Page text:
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What do you think about both? I began reading a book about Catalyst, and found it pretty complex as compared to Dancer. so now I'm giving Dancer a try, and it looks easier to learn and more "human friendly".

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This is a somewhat subjective question, but I'll try to give you an answer in an objective way. First things first, a disclaimer: I'm part of the Dancer development team, so my opinion should of course be considered somewhat biased :)

Catalyst is more widely used than Dancer, and so there's more community support behind it - if you were to look for contractors with experience working with either framework, say, you'd be more likely to find developers who've used Catalyst. So, if you're looking for commercial support, that would be a good reason to choose Catalyst.

Dancer is a younger project, and targeted more towards smaller projects, making getting up and running quick and easy, and trying to stay out of your way. That's not to say that Dancer isn't suitable for larger projects, however; the same habit of staying out of your way means you can organise your project in the way that suits you.

However, it has picked up a lot of support, and there's a growing community of helpful users and developers on IRC and the mailing list, and more and more useful plugins being released all the time. As with Catalyst, Dancer is designed so that you can pick and choose your preferred template engine, session storage backend etc, and it's easy to extend the framework by writing your own plugins if you need to.

For user testimonials to see what people say about Dancer, see the section at the bottom of the homepage on the new website: http://www.perldancer.org/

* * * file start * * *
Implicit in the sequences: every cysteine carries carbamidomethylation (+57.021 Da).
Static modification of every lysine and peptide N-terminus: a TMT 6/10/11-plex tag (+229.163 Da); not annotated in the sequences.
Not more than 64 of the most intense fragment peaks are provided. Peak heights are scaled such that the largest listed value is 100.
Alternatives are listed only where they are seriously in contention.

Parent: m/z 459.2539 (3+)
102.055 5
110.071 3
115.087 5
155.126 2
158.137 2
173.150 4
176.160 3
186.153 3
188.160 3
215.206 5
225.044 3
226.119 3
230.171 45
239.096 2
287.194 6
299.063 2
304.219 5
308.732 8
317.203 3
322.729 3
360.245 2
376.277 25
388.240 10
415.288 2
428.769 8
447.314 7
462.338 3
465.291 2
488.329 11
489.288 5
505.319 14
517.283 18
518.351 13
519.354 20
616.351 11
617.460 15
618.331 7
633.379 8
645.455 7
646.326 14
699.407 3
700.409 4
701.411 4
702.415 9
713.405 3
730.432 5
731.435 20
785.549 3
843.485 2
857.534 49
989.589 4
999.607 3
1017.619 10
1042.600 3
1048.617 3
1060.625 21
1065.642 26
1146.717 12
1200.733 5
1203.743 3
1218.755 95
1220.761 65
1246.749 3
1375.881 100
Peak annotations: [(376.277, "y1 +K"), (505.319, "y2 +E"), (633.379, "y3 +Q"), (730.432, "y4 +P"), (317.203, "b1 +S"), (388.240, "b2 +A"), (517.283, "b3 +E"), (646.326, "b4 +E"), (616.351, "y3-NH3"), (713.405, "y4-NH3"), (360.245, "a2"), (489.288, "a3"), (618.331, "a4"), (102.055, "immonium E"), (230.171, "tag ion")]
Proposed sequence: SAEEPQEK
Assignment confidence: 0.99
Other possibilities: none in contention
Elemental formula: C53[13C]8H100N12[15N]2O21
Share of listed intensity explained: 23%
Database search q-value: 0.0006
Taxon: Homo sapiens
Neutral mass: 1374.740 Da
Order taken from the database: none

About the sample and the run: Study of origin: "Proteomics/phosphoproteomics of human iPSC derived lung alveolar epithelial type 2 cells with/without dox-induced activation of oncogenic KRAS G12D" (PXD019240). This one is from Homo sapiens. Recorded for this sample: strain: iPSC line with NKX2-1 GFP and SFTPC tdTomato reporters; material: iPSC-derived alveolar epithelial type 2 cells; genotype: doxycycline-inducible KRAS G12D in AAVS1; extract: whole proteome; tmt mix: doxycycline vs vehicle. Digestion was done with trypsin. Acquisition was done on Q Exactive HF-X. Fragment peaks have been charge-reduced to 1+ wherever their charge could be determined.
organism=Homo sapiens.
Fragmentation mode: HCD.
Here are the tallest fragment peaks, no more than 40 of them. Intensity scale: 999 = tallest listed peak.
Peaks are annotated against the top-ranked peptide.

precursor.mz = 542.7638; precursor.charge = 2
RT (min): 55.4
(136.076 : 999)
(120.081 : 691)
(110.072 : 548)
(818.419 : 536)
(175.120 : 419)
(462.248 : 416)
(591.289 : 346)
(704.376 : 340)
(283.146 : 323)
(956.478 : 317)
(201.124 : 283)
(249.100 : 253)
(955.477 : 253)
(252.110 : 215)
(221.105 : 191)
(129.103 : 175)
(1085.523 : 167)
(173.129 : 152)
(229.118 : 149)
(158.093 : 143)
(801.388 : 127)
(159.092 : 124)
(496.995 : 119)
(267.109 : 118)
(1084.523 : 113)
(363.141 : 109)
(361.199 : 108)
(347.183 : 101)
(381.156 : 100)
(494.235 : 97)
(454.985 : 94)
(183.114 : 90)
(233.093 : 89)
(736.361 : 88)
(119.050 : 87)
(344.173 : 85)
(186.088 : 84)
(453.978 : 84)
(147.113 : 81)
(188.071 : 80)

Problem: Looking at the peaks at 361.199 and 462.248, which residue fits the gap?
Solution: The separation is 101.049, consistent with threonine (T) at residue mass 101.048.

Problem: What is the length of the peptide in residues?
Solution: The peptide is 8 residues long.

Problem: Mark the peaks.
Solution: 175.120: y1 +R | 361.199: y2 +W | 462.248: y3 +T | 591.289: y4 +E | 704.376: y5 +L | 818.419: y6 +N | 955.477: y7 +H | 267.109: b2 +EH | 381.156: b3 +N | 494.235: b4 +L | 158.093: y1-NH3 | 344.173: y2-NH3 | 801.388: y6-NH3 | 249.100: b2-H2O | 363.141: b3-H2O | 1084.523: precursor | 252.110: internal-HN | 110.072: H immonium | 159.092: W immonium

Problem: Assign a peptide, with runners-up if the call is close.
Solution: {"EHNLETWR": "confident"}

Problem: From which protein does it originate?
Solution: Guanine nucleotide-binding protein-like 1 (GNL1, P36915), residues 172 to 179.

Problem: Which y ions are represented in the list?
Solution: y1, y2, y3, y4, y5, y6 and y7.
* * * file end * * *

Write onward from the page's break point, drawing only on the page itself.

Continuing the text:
In the interests of showing other options, there's also Mojolicious, another modern Perl web framework which has been gaining in popularity lately.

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I think David's comment is very accurate and excellent. However, as someone who has done development in both but is not a developer on either perhaps I can be slightly more objective (and technical) in what the differences are.

Both frameworks provide a variation on the Web MVC paradigm.

Catalyst's main level of abstraction is the Controller. Catalyst expects you to break separate logic out into separate packages in some logical fashion (Login code goes here, Registration code goes there, Search functionality over here). This works incredibly well if you have a team of programmers since each of you can work on separate files and not step all over each other during merges. Catalyst provides a lot of tools for making the Controller logic extensible and flexible, I think the premier example of this is Chained actions which let you split up and build a complex flow for any given request. The downside is that it becomes very seductive to put your business logic into the Controllers and you end up with very fat logic in the Controllers where it (theoretically) belongs in the Model.

Dancer's main level of abstraction is the Route. My experience with Dancer is this leads to much smaller applications. Partly my experience here is tinged with the fact that I have dealt with several thousand line applications in Catalyst but I have yet to write a Dancer app that is longer than 200 lines (with a much smaller scope). I think however that this experience holds true. The push in Dancer is in keeping the Controller logic very thin because it doesn't have the same tools for managing complex behaviors there that Catalyst does.

Honestly I've enjoyed working in both of them. They both provide different opinions on what writing a web application is supposed to be. I would, given the time and inclination, recommend learning both ultimately.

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Catalyst provides the same abstraction that Dancer does, Dancer's strength or rather Catalyst's weakness or rather Dancer's weakness is in how Catalyst forces the developer to adhere to Perl OO best practices and the MVC design pattern. After doing webapps for a while, this will all become apparent.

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I'd disagree entirely here. Catalyst's main unit of abstraction is the Controller, while Dancer's is the Route. The way you go about structuring similar applications in both is very different. Before I'd done a few non-trivial Dancer applications (if there are non-trivial Dancer applications!) I wouldn't have though it would be quite so dramatic the difference, but it is. –  perigrin Feb 22 '11 at 16:19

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